Insulating refractory brick (IRB) is the term used for heat insulating bricks and covers those heat insulating materials which are applied up to 1000 deg C. IRBs are often mistakenly referred to as rear insulation materials. These bricks are assigned to the group of lightweight refractory bricks and are manufactured on the basis of naturally occurring lightweight raw materials.
IRB is a class of brick, which consists of highly porous fireclay or kaolin. IRBs are lightweight, low in thermal conductivity, and yet sufficiently resistant to temperature to be used successfully on the hot side of the furnace wall, thus permitting thin walls of low thermal conductivity and low heat content. The low heat content is particularly important in saving fuel and time on heating up, allows rapid changes in temperature to be made, and permits rapid cooling. IRB is characterized by the presence of large amount of porosity in it. The pores are mostly closed pores. The presence of porosity decreases the thermal conductivity of the insulating bricks.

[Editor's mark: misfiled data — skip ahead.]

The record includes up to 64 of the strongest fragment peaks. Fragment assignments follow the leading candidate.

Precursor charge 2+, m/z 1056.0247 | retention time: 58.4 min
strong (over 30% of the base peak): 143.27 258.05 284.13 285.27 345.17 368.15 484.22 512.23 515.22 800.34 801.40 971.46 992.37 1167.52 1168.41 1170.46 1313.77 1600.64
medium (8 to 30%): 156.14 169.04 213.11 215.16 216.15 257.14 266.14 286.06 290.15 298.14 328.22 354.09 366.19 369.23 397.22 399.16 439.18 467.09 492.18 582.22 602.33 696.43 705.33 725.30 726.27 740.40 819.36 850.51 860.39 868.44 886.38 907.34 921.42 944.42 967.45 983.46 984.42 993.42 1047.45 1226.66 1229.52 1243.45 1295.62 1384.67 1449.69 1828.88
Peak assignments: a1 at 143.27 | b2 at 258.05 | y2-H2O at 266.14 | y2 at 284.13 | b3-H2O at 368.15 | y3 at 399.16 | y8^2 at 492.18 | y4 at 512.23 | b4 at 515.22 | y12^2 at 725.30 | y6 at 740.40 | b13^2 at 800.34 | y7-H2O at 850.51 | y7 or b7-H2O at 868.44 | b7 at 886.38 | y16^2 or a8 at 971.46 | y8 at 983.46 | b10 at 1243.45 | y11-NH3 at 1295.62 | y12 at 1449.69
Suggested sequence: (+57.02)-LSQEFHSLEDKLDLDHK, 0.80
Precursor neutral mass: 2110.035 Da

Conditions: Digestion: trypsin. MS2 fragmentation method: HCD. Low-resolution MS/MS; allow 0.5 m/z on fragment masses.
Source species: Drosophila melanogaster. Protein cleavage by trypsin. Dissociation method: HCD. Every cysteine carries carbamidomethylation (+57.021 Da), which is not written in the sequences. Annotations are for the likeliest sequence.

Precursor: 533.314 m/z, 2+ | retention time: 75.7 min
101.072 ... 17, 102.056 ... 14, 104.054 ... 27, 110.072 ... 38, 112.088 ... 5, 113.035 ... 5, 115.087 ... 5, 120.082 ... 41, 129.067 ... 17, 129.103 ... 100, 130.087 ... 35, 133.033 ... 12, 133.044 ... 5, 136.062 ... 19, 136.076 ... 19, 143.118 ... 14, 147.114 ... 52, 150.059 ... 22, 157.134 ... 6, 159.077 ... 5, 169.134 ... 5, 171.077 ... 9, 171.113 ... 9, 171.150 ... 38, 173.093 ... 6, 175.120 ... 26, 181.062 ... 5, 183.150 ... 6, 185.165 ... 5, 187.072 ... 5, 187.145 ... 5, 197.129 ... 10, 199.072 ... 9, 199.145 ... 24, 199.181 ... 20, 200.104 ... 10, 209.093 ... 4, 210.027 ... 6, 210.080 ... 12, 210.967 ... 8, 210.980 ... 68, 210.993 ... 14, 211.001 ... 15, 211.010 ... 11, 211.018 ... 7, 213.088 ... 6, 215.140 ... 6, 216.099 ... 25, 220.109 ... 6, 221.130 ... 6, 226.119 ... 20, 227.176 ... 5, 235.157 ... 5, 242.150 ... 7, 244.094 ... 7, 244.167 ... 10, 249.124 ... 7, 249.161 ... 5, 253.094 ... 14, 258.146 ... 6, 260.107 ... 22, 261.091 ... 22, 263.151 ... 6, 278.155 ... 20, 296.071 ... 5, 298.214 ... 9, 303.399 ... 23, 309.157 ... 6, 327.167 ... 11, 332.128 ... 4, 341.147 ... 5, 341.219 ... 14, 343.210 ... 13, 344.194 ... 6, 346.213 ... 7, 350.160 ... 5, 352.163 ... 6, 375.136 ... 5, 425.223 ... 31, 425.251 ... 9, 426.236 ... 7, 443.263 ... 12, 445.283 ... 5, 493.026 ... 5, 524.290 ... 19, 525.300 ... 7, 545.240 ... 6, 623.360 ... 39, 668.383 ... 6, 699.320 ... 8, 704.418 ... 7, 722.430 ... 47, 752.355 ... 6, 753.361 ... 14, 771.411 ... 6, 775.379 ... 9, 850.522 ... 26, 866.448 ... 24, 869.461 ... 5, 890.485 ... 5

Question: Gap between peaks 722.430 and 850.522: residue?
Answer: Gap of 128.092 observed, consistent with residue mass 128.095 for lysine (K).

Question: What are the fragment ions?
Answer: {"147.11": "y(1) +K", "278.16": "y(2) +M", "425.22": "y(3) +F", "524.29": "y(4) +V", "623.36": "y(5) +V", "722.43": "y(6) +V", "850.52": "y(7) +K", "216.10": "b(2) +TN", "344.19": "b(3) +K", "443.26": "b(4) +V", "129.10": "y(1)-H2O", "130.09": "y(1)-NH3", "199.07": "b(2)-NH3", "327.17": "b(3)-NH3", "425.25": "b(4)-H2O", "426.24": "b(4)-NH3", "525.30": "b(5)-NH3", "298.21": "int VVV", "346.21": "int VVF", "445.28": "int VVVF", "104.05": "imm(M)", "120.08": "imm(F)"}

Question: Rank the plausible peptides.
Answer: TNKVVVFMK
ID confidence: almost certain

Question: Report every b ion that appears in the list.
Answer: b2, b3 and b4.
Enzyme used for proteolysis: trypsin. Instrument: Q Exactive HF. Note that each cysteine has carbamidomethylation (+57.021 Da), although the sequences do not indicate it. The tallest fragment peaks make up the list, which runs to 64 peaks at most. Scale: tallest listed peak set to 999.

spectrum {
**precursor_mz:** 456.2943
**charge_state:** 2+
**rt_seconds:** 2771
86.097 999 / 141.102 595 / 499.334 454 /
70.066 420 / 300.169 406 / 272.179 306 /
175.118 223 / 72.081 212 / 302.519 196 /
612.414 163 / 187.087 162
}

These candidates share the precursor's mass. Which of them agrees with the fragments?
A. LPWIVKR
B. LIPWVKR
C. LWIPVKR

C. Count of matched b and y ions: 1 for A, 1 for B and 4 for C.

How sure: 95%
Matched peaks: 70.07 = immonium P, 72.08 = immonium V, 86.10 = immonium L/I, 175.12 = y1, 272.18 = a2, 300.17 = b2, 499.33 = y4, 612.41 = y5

In other, less harsh situations, such as a natural gas fired kiln, more porous bricks are a better choice, usually referred to as Insulation Bricks. They are weaker, but they are much lighter, easier to form, and insulate far better than dense bricks. In this case they have a low thermal mass and so cannot be used to store heat. Insulation bricks have a better thermal shock resistance than dense firebricks but the main disadvantage is their low strength. The insulation property of these bricks usually comes from perlite or vermiculite. As with the dense refractory bricks there is a range of grades corresponding to different maximum service temperatures. The most common is Grade 23 – 1260oC.